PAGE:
Prices for U.S. consumer goods, excluding groceries, declined in March and April, falling 0.8 percent in the latter month, the largest one-month slide since December 2008, according to the U.S. Bureau of Labor Statistics.
Gasoline and energy prices, which are now heading back up a bit, led the price shrinkage, contracting by 10.1 percent.
Excluding food, fuel, and energy, the so-called core consumer price index fell 0.4 percent, the steepest monthly drop since the bureau began keeping records in 1957.
Prices for airfare, auto insurance, and clothing posted their sharpest price drops ever.
Economists expect prices to quickly recover a significant portion of their losses once economic lockdown orders are lifted. Many predict a short, dramatic recession followed by a slow recovery, perhaps extending through 2023.
TREND FORECAST: We disagree with the Wall Street consensus. There is far greater supply of most products than demand. And considering the reopening restrictions, escalating unemployment rates, bankruptcies, shattered economies, and shattered lives, supply will continue to outpace demand, thus keeping prices lower.
However, as central banks deflate their currencies by unprecedented printing of digital trillions backed by nothing and printed on nothing, in their efforts to artificially stimulate economic growth, it will cost more to buy products because the value of the currencies will decline.
Thus, gold, the ultimate safe-haven asset, will become yet more of a “precious” metal.
TREND FORECAST: We forecast that deflation will persist, since in many sectors, prices will not recover, which could set off a deflationary cycle: too few consumers are buying products as cash-strapped consumers shop less and buy less.
Indeed, while manufacturers lower their prices to move their goods, so, too, will their operating income decline. Thus, they will continue to lay off workers, which results in even fewer people able to buy things.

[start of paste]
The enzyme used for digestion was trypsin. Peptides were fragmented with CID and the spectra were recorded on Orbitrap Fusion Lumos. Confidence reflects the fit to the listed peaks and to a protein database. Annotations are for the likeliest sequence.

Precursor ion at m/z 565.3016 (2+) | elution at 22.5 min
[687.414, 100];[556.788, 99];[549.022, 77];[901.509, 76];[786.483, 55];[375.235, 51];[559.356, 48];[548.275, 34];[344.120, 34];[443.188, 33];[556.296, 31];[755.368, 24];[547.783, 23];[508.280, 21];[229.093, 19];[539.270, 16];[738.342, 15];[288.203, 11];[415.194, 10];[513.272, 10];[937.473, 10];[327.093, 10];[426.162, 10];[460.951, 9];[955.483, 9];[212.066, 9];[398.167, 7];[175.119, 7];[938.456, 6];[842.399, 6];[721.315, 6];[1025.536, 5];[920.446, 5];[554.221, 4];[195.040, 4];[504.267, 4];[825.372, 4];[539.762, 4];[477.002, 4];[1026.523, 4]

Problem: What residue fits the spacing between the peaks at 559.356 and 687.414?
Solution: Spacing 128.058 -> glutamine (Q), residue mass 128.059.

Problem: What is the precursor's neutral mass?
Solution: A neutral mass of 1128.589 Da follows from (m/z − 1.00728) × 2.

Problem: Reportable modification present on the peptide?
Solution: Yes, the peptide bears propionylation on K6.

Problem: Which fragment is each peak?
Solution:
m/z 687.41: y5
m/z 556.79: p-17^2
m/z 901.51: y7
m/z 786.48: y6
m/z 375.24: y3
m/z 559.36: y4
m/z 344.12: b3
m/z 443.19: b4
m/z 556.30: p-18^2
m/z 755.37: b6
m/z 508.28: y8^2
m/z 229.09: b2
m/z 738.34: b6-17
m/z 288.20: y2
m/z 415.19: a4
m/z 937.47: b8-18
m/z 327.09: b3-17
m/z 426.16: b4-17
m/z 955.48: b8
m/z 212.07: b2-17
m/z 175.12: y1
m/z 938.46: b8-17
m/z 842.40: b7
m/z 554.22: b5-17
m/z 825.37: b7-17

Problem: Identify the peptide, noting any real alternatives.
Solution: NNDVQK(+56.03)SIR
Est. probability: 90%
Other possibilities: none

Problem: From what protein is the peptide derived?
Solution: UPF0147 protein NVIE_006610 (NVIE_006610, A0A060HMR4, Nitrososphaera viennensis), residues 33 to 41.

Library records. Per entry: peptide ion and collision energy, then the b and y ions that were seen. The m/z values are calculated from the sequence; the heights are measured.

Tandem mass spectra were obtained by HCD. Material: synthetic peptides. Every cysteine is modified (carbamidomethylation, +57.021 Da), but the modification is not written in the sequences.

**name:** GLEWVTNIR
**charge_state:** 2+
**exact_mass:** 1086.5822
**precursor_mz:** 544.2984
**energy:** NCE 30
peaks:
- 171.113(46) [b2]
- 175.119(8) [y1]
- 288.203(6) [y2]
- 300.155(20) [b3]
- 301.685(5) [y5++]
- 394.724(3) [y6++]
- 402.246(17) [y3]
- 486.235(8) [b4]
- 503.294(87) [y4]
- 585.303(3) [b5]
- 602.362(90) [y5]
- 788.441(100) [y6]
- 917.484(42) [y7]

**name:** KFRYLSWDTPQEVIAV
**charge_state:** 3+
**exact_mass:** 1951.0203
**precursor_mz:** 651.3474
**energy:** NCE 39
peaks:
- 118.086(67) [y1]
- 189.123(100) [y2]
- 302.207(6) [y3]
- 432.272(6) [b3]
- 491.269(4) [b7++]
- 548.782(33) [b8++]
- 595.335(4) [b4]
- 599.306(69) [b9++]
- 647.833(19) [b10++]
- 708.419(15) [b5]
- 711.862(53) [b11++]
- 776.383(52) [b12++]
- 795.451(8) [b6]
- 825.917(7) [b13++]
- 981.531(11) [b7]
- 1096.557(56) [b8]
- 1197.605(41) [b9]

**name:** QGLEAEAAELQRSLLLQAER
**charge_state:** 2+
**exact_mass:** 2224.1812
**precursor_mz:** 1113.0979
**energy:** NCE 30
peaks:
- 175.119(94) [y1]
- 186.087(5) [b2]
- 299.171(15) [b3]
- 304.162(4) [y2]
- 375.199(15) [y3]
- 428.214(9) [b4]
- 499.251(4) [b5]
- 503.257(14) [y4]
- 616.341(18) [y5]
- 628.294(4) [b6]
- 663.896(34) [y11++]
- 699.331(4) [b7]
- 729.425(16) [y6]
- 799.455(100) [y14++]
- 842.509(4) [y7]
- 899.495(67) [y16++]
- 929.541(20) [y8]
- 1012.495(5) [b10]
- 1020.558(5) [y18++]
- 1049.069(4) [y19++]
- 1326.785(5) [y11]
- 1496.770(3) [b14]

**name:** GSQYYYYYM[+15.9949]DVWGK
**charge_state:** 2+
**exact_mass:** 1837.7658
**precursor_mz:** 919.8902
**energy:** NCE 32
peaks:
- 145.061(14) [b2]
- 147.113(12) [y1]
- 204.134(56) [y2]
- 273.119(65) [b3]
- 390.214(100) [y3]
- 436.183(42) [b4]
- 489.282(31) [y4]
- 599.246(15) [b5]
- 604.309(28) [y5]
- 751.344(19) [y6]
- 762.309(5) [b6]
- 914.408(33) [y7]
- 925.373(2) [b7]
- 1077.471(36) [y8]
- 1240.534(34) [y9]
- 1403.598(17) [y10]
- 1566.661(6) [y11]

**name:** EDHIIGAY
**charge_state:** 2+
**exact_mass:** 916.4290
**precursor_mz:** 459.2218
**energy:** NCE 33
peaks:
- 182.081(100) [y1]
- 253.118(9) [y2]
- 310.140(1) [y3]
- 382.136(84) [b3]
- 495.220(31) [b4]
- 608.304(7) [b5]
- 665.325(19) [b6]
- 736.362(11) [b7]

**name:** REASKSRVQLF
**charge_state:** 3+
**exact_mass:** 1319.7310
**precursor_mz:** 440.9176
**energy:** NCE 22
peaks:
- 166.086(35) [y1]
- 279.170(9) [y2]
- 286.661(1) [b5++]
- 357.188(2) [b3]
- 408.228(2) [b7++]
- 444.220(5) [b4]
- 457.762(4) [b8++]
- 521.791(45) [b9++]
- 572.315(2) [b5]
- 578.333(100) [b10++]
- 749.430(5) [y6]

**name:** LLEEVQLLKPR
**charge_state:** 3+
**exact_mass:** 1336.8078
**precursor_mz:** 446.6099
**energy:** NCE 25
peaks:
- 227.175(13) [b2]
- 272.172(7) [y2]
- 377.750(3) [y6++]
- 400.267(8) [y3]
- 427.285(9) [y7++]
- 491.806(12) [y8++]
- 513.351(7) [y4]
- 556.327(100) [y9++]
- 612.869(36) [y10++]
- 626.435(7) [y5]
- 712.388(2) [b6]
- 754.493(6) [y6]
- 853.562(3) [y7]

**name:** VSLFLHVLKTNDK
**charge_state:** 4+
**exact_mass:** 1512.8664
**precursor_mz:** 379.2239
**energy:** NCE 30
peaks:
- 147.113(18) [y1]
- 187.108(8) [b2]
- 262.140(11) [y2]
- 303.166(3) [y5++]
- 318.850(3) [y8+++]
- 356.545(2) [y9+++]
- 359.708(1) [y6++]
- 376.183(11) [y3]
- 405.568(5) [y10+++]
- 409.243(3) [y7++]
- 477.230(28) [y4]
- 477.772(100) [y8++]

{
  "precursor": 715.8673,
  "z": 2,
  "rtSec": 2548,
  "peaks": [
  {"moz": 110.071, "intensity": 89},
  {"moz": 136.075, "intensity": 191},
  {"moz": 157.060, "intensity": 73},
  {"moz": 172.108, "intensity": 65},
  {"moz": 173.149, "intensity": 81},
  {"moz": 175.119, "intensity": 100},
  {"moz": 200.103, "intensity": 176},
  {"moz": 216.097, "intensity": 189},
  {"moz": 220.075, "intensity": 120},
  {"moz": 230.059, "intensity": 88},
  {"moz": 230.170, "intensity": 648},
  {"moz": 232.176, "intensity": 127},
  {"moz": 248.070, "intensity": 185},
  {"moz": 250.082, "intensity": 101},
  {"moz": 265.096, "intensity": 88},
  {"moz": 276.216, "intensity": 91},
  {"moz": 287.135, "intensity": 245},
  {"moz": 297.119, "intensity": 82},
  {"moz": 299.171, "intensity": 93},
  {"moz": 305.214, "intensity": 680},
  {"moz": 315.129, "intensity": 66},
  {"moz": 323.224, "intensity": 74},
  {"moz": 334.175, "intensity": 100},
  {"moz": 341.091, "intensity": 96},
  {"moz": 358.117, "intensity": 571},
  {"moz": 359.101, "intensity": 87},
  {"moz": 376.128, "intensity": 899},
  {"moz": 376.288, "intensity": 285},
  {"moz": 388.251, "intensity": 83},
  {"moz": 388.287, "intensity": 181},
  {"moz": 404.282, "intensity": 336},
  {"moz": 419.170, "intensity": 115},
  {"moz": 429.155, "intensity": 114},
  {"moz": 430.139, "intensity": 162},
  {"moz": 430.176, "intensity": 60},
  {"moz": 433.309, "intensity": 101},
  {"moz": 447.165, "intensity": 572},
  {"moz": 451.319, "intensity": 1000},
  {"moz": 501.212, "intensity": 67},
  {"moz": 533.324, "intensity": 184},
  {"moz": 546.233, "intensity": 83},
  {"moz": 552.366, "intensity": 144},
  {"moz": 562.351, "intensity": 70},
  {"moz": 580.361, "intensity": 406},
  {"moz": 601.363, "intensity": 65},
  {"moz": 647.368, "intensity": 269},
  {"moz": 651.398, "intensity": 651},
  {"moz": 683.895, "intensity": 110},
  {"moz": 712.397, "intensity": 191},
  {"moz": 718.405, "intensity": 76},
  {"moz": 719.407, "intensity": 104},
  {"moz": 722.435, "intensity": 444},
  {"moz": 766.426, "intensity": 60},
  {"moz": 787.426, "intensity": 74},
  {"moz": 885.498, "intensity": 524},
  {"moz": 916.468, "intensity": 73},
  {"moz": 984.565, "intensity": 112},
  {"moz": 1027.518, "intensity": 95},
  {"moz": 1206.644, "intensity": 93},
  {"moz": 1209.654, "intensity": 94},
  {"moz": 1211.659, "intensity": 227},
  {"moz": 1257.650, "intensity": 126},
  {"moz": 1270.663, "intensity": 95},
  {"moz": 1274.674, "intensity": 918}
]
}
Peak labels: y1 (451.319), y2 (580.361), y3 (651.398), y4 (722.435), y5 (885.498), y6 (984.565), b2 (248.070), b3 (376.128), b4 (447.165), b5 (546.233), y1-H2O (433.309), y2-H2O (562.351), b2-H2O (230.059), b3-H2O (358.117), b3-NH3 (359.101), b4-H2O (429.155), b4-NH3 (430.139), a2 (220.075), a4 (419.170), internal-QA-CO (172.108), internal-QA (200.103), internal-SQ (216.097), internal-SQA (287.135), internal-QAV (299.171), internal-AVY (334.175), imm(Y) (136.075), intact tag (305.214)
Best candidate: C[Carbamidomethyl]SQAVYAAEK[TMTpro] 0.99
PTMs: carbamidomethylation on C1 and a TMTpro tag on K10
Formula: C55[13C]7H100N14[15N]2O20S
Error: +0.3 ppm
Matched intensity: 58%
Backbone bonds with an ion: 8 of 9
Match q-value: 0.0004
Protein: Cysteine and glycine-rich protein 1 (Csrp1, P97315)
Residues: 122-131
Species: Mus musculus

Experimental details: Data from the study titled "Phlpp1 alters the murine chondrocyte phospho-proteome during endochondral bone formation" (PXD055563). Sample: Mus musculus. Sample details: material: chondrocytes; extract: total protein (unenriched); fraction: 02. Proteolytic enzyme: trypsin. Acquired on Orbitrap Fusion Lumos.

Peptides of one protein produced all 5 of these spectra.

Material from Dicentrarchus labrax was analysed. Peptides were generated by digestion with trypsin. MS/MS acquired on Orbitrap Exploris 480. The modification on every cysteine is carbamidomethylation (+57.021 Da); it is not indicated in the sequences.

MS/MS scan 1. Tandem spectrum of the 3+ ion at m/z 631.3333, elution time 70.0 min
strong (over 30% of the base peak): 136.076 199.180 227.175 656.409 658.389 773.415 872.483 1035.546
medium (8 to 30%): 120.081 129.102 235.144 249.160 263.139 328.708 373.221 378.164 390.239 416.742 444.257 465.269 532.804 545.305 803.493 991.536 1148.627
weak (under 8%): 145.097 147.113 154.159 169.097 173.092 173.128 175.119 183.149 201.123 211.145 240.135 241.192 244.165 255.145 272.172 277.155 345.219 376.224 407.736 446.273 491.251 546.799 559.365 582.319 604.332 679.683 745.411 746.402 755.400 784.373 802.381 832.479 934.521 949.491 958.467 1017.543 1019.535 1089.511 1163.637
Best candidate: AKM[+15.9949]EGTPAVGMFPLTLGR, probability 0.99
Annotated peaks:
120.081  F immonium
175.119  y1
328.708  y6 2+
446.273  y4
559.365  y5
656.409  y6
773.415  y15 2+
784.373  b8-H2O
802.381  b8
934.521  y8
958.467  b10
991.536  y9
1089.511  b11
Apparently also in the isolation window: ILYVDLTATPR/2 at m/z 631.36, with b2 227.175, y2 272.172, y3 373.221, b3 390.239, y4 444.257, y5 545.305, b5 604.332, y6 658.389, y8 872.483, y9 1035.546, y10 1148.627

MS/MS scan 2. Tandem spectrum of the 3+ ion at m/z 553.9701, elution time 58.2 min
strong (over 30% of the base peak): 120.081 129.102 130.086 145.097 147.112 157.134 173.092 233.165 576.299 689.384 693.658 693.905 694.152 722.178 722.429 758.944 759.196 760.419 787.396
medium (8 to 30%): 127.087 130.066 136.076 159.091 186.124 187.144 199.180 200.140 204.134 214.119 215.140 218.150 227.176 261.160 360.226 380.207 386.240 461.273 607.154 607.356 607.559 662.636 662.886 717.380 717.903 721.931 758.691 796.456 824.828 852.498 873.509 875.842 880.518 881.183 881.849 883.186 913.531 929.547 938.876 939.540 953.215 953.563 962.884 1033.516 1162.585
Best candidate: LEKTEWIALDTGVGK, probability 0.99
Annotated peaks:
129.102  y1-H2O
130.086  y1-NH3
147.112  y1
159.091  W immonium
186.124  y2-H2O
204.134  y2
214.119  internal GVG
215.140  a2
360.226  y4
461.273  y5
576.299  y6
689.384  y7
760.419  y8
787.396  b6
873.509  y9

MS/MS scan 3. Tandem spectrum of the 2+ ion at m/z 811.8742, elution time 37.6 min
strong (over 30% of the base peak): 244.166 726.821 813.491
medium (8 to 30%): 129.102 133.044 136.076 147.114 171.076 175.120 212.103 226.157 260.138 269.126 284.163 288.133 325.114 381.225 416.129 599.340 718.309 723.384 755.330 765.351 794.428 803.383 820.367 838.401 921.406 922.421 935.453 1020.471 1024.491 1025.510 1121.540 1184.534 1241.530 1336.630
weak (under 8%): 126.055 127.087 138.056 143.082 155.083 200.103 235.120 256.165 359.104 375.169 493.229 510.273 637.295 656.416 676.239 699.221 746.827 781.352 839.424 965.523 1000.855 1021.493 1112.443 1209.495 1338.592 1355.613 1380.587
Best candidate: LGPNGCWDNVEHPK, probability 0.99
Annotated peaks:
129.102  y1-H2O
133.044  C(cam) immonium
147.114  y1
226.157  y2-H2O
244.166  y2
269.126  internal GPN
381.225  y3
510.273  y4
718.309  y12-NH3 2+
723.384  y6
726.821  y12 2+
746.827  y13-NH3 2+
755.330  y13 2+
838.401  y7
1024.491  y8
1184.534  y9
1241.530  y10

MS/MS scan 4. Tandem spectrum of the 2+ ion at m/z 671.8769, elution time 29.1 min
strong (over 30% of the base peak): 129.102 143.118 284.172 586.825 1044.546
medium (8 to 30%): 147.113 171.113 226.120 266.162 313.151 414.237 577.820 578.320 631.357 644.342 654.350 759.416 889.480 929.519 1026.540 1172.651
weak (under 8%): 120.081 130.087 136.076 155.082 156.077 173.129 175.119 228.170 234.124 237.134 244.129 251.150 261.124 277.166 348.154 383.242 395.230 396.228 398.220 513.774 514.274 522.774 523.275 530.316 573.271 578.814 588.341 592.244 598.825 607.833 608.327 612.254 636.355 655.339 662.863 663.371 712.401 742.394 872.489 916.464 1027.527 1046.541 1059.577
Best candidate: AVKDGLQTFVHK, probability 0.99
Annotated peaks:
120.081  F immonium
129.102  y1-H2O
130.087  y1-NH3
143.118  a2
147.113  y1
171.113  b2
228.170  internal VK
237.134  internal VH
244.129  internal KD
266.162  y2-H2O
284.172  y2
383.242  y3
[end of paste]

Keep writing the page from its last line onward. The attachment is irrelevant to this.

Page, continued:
Deflation is not a danger in the food sector, where grocery prices have climbed an average of 2.6 percent, the largest rise since February 1974, as lockdown orders disrupted the food supply chain and closed processing plants.
The price index for eggs, fish, meat, and poultry rose 4.6 percent between March and April, with egg prices up more than 16 percent in some locales.
The cost of milk and breakfast cereal crept up 1.5 percent, baby food 2.7 percent, canned vegetables 3.6 percent, and juice 3.8 percent. Even doughnuts weren’t spared, adding 5 percent.
 Rising prices often spark inflation but, with prices falling broadly in other sectors, “a surge in inflation is the least of our worries,” said Gregory Daco, chief U.S. economist at Oxford Economics.
TREND FORECAST: Some economists say that price declines will be short-lived. They will not. Instead, they will endure for months, with some industries and economic sectors recovering faster or slower than others.
There is no risk of inflation through 2021.
And, while the government dramatically increases its debt load, with interest rates near zero and possibly going negative, the cost of paying it back will be low, thus keeping inflation low… temporarily, as we noted above.

Comments are closed.

Skip to content